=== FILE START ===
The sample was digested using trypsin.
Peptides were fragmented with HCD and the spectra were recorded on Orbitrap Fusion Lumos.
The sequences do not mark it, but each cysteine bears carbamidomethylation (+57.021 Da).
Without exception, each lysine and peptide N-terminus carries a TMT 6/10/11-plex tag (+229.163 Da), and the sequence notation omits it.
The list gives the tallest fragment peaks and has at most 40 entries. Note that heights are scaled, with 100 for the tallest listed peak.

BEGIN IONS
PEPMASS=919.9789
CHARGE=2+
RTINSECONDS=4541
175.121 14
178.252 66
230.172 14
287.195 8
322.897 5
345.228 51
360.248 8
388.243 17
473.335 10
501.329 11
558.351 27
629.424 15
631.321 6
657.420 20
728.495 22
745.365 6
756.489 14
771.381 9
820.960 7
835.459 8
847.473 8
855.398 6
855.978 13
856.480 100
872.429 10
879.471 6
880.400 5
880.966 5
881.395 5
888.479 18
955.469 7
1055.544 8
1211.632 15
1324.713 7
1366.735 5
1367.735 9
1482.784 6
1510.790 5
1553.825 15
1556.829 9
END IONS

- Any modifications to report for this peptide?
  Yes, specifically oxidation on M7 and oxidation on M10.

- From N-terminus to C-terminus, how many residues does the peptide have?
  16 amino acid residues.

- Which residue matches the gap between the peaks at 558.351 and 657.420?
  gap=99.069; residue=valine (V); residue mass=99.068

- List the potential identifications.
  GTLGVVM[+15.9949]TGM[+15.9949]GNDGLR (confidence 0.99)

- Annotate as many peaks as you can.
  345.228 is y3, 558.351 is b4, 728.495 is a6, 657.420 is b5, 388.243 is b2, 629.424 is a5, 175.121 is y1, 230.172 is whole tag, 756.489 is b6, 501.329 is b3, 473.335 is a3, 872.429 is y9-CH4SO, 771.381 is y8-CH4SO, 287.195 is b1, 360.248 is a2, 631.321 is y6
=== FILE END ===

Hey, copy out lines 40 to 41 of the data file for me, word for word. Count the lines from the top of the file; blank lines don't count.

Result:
955.469 7
1055.544 8